## Monday, September 24, 2018

### Day 18: Wrong is Wrong, Right? Wrong!

It was, overall, a pretty good day. I handed back assessments, showed my colorful grade book to the students and had them Notice/Wonder about it.  They identified which skills we needed to readdress as a class, and which needed to be covered on an individual basis.

I reminded them again how reassessments would work and what they needed to do in order to take them.

I also talked about importance of showing their work using one of the examples on the assessment.

There were a large number of students who gave the answer to this question as "3."  With no context, this could have a been a random number, conjured from the ether by sacrificing a protractor, inscribing a ouija board on a coordinate place and asking the spirit of Pythagoras for the answer.

This wrong answer provides me with no clue as to the thinking or understanding of the student.  Under the current grading system, this answer would earn a 5. It shows an acknowledgement of the problem, but with no demonstration of the concepts that were covered in class.

Unless, they showed me how they arrived at this wrong answer.  This would make the answer any less wrong

Unless it DOES make it less wrong.  While 3 isn't the answer the question I asked, it IS the answer to an intermediary question, that being "what is the value of x?"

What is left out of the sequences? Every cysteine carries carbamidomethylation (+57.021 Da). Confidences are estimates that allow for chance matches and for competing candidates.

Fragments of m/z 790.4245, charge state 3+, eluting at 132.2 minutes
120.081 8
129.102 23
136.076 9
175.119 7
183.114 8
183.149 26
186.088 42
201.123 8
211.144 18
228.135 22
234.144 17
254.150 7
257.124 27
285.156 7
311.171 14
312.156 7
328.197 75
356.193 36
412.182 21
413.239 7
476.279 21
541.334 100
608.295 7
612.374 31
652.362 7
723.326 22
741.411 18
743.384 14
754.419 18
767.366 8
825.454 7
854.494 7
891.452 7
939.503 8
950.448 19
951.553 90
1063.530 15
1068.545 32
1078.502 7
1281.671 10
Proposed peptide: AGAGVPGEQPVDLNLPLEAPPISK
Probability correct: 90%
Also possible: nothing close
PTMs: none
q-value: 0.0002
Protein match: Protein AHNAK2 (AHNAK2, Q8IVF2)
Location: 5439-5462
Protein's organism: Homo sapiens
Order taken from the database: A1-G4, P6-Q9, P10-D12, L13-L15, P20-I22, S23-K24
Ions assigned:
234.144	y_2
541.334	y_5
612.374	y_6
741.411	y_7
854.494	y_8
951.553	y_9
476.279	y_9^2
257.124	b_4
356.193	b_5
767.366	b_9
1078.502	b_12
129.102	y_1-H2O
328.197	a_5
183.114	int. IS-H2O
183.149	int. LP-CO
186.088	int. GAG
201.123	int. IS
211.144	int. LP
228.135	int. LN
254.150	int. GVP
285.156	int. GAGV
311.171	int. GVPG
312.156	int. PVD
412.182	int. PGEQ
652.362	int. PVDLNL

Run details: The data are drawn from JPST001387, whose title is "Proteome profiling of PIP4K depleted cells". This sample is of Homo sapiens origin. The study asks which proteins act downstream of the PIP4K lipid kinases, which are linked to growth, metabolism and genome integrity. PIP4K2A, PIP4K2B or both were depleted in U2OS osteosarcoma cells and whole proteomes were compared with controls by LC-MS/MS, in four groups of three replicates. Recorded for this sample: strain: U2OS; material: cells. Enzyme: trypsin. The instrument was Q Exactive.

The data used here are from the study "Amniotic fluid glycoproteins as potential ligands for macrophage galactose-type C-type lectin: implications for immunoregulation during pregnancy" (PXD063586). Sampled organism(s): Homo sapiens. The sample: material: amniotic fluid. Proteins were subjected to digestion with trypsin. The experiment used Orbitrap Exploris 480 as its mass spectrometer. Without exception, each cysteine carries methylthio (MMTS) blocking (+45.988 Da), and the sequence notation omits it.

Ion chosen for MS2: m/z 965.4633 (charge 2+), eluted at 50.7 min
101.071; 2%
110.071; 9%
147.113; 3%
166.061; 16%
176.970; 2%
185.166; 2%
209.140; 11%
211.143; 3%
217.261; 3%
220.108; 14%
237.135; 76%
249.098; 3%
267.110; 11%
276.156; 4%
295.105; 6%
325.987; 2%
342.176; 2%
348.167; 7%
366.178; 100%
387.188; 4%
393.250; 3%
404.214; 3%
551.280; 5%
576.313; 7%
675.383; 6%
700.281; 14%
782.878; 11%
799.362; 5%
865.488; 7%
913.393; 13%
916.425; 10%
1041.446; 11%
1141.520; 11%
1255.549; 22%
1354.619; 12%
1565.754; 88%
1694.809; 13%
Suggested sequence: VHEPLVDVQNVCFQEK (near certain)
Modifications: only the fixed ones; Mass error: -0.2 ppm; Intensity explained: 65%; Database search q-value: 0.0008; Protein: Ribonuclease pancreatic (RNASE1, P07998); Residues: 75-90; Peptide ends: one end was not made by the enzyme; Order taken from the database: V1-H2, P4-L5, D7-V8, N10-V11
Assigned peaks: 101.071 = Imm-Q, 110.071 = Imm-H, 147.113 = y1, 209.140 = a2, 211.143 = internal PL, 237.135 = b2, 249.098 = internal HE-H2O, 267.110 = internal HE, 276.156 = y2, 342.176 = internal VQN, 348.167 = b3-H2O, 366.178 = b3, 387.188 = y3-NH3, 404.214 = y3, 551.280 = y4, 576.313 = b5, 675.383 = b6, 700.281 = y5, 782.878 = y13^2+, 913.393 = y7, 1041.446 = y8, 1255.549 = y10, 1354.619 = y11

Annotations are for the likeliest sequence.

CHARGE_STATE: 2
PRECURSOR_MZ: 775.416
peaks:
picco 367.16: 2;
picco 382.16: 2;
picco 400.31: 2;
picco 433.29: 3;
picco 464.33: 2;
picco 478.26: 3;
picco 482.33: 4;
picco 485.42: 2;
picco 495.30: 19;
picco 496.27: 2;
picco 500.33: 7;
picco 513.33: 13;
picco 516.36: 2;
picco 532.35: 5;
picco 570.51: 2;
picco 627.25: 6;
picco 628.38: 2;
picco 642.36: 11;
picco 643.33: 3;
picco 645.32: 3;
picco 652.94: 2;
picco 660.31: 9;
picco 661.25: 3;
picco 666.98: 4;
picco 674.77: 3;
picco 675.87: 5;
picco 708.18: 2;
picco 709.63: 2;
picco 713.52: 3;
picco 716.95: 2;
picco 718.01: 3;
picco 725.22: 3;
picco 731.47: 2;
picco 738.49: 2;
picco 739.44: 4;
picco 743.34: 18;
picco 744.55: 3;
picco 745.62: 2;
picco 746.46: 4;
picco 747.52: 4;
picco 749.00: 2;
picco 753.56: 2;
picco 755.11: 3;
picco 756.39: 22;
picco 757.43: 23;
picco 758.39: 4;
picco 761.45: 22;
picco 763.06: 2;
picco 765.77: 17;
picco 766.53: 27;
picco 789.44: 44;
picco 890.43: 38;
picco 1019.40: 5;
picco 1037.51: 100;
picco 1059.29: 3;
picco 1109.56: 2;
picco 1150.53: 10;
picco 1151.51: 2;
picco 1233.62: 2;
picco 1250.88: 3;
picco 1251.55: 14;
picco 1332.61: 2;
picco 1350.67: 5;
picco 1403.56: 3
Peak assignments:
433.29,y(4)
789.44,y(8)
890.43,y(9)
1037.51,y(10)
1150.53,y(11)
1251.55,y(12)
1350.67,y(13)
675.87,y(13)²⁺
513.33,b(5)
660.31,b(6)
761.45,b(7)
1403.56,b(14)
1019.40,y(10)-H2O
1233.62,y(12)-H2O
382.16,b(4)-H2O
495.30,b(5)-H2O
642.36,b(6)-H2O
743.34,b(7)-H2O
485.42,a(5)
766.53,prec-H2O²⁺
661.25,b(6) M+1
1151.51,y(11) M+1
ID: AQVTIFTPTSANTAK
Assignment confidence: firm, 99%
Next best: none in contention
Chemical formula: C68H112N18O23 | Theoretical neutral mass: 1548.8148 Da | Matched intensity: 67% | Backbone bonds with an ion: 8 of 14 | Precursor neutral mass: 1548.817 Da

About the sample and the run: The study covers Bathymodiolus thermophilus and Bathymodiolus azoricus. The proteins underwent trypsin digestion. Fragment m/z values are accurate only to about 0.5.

Showing how they arrived at the answer of "3" tells me two VERY crucial pieces of information:

1) Whether the kid actually knew what was going on, or if they had stumbled upon the number.

2) That I need to make sure I address the issue of answering the question that I'm asking.

While the original answer would have received a score of "5," the second answer, with the demonstration of thinking would receive an 8 or 9, indicating mastery of the skill for which I was testing (I can use the Segment Addition Postulate to describe how segment lengths relate to each other) but also recognizing that the work wasn't perfect yet.

With this being the first exposure to Standards Based Assessments for many of my students, I wanted to take the time to demonstrate what I am looking for and explain why I'm being picky about what I want.

All too often, we hear complaints from students claiming that they studied, but what they studied wasn't on the test.  There aren't "tests" like these in real life (except in academia, which is, arguably, not real life). So if we are going to insist on testing in this fashion, rather than having practical exams, then we need to make sure that we are assessing the skills and habits that we are teaching and emphasizing in class.

School is confusing enough without having arbitrary goals going unexamined and unexplained.

I may be wrong, but I don't think it's too much trouble to explain to students not only what we want and expect from them, but why we expect it.